Thursday, March 3, 2011

Our (Unpublished) Letter to the Editor of the New York Times

We sent the following letter to the New York Times in response to their staff editorial opposing reform of the CPSIA. One week later, we have received no response and our letter has not been published--nor has any other response to their extremely shallow editorial.

February 24, 2011

Dear Editors,

The past two years have been heartbreaking. Since the passage of the Consumer Product Safety Improvement Act (CPSIA) in 2008, we've seen dozens of our friends and colleagues lose their family businesses. They were forced to close not because their products were unsafe, but because they simply could not afford the costs of third party testing which is mandated by the CPSIA.

Imagine our dismay this morning when your newspaper described the plight of these families as a “canard”, as a misleading fabrication. Much as we wish that the CPSIA effects on small businesses were make-believe, they are, as your own paper has reported, very real and very painful.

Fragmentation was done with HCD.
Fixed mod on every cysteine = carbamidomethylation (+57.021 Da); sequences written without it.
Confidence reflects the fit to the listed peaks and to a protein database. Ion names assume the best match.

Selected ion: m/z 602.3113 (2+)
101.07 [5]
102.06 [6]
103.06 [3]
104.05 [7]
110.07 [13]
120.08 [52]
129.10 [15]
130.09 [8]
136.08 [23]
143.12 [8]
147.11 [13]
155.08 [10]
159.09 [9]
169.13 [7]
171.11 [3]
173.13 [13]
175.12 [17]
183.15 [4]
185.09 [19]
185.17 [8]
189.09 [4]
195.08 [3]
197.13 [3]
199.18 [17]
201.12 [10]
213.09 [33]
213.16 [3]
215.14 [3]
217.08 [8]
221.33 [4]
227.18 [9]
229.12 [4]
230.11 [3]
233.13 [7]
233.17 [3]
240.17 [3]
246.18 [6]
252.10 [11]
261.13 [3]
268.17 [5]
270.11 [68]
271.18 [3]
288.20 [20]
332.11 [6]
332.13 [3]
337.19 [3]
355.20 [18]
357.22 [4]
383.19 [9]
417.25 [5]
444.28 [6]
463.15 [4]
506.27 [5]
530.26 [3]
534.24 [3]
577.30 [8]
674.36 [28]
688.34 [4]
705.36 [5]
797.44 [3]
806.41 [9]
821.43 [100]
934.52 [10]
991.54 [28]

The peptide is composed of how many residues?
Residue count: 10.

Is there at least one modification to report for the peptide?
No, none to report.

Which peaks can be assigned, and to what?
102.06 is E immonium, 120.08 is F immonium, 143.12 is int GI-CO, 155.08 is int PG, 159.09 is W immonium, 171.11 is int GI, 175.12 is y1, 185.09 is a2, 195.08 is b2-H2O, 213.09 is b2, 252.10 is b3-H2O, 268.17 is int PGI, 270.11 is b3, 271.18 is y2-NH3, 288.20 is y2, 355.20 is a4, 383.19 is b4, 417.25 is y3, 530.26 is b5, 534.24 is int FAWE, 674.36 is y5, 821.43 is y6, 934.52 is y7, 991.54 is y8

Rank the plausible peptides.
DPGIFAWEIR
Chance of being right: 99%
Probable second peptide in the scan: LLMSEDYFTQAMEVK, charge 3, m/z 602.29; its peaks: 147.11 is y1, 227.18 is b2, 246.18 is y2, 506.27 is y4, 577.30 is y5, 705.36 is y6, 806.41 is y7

A large multinational company like Mattel can afford to spend a few hundred dollars to test a production run of 200,000 plastic toys in China, but a small-batch toymaker in the US simply cannot afford to spend the same amount on batch of 20. The mathematics of the CPSIA are skewed entirely in favor of big business.

As many Democrats, Republicans and even the CPSC itself has said, we need common-sense reform of the CPSIA which protects small businesses while preserving safety. We hope that your newspaper will look past the canard that this is all “part of a standard antiregulation litany” and appreciate the real effects of the CPSIA on real small businesses owned by real people.


The Handmade Toy Alliance


  1. Wouldn't it cost Mattel way more than a few hundred dollars for product testing? We spent 100+ dollars just to have 5 samples tested, causing us to ultimately close shop.

  2. Yes, that's the cost per product, which the same whether you're making 20 or 20,000. And actually Mattel pays a lot less than a small business would because it lobbied for a loophole in the CPSIA which allows them to test in their own labs in China.